Renovated Courtenay City Hall called an example for others

The architect who gave Courtenay City Hall a facelift believes the building is a model for other communities across the province.



The architect who gave Courtenay City Hall a facelift believes the building is a model for other communities across the province.

Architect Martin Hagarty made a presentation about the renovation Monday and told council one of the project goals was to turn the building into a facility that would make people proud to live in Courtenay and that would match the quality of other nearby civic buildings like the Native Sons Hall, art gallery, library and Sid Williams Theatre.

“I think it fits into the history of the way the City has treated its civic buildings, and you guys have set a really good example for towns on Vancouver Island and throughout B.C.,” he said. “I think it’s a really good project.

“The feedback from the public and from other architects on this building has been really good. I think when other municipalities see what can be done with an old building and especially on what I would say was a pretty controlled budget, I think it is a good example. Comox has already asked.”

Hagarty thanked the team that worked on the renovation, which began in July and had a budget of $595,000.

“We basically created a budget for the project before we started,” said Hagarty. “We had a fairly big contingency because of an old building which we knew the building envelope was in poor condition, and we made allowances for that. We also created a schedule; basically, we said we wanted the outside finished before the election. We came in under budget, and we came in ahead of schedule for the main part of the work.”

The project involved extensive repairs to the building envelope and included new wood, stone, aluminum siding and window upgrades that included a large new window over the council chambers and part of the second floor. The project also included a complete revitalization of the exterior entrance, including new landscaping, benches and seating areas and pavers.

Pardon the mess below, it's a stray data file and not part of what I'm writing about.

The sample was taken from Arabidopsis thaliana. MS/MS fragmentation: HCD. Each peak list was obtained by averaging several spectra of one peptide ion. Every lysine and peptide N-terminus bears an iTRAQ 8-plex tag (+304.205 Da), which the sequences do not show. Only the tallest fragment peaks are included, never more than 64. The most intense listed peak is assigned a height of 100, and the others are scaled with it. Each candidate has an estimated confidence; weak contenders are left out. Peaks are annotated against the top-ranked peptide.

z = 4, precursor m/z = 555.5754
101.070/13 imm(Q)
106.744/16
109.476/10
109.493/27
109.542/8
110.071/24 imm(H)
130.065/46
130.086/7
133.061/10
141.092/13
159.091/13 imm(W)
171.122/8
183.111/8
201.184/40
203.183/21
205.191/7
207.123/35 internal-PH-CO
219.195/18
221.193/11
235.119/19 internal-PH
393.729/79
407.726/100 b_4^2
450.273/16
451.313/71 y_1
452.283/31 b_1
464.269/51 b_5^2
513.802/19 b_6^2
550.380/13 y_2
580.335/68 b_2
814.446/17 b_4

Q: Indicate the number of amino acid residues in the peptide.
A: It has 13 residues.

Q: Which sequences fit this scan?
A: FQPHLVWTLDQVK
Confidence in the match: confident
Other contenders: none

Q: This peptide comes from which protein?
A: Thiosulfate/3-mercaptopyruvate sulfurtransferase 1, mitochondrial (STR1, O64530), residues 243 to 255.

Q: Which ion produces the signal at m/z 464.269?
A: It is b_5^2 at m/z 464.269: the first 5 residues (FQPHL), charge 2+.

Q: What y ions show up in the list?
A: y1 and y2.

Construction was done by Muchalat Projects Ltd.

The stone on the building comes from Vancouver Island, and Hagarty told council they tried to source products locally and from the Island as much as possible.

Hagarty is particularly proud of the exterior sign.

“We wanted what is called a halo sign so the letters themselves are not lit, but there’s a light inside that casts a reflection on the wall,” he said. “The sign is designed in two ways: it was made quite long to basically provide another layer of design for the big screen, which is quite long; also, as you walk by the front of the building, each letter is kind of a decorative element, but when you drive by, you read them all together as the sign. I’ve driven by at night, and I’m really pleased with the halo effect. They’re all LED lights; we’re hardly using any energy at all on the outside of the building at night, and I think the sign looks great.”

Coun. Jon Ambler says the feedback he has received from people is that they really like the building.

“We’ve all talked about the future of Courtenay, and it’s actually a signpost about what we think of the future of our city,” he said. “It’s not a crumbling, decrepit building that we’re hanging onto by our fingernails.

“We have some civic pride. It goes in with our campus downtown; we’re all committed to doing better for downtown and making it really thrive. At the end of the day, we started this and we all recognized it definitely needed doing, but I think for me, it’s even exceeded our expectations, and it’s really a great thing.”

City administrator Sandy Gray thanked everyone involved in the renovation project, including Hagarty and his crew, Muchalat and its crew, and the city crews that worked on the landscaping.

“To everyone involved in the project, it’s been very successful, and we had a lot of fun with it and would look forward to working with any one of you again,” he said.